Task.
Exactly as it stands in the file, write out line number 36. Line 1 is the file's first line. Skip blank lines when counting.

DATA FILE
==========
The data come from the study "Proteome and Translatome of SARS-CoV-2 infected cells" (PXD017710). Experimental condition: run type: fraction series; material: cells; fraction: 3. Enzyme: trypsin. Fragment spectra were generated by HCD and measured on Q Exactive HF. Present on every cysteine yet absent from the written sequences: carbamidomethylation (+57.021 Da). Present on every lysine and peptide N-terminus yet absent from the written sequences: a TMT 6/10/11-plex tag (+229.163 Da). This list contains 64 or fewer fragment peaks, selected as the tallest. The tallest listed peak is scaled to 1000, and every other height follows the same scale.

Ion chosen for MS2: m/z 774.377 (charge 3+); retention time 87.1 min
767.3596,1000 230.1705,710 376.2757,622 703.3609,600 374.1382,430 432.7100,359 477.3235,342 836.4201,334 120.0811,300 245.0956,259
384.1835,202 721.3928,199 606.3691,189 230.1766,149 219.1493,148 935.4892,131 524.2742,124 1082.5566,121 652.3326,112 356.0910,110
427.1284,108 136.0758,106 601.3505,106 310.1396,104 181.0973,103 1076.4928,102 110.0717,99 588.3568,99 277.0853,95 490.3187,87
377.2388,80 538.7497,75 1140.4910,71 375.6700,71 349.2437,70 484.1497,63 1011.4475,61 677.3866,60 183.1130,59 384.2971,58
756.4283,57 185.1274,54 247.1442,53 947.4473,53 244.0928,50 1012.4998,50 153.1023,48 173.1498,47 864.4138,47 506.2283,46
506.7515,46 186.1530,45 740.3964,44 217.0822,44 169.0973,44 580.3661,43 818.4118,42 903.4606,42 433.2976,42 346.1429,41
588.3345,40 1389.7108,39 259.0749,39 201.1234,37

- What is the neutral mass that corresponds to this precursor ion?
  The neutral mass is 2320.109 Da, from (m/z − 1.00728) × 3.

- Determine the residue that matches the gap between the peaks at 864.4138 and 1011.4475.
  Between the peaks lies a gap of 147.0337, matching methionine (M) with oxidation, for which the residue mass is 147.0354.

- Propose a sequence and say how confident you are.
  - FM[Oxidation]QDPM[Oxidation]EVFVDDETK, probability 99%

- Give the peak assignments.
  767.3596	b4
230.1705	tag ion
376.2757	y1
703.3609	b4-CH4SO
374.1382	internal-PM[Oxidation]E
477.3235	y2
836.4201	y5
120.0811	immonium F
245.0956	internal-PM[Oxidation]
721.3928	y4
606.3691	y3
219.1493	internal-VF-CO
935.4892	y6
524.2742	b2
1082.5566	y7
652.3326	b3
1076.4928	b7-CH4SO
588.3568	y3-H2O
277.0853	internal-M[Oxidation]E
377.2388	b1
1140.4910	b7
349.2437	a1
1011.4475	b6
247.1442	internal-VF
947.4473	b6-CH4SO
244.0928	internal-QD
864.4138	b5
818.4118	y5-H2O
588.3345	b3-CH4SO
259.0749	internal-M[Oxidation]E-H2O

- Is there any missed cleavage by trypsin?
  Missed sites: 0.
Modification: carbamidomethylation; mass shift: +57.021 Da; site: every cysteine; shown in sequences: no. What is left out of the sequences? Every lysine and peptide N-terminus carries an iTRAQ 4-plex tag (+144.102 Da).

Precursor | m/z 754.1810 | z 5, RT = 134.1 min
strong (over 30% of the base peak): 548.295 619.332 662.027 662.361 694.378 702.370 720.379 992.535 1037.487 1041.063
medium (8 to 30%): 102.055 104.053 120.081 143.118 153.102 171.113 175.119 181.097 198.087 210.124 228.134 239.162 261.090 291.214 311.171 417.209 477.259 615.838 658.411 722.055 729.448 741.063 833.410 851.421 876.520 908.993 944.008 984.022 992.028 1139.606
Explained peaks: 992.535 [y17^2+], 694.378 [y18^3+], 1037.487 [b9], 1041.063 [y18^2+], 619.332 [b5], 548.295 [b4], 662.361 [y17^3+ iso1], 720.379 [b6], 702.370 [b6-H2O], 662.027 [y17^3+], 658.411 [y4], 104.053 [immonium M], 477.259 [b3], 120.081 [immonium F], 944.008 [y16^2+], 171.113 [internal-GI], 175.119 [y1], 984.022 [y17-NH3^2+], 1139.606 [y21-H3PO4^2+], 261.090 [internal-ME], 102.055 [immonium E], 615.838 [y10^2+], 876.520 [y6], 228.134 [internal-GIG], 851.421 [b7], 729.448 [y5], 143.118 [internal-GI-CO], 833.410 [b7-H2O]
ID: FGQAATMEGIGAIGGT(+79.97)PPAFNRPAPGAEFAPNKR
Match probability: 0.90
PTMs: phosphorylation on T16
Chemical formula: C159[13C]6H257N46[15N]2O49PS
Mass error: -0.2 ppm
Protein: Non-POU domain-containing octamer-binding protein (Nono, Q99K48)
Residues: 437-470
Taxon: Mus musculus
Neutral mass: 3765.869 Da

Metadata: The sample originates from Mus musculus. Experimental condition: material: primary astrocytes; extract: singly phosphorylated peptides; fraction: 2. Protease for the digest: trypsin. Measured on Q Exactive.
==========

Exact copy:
377.2388	b1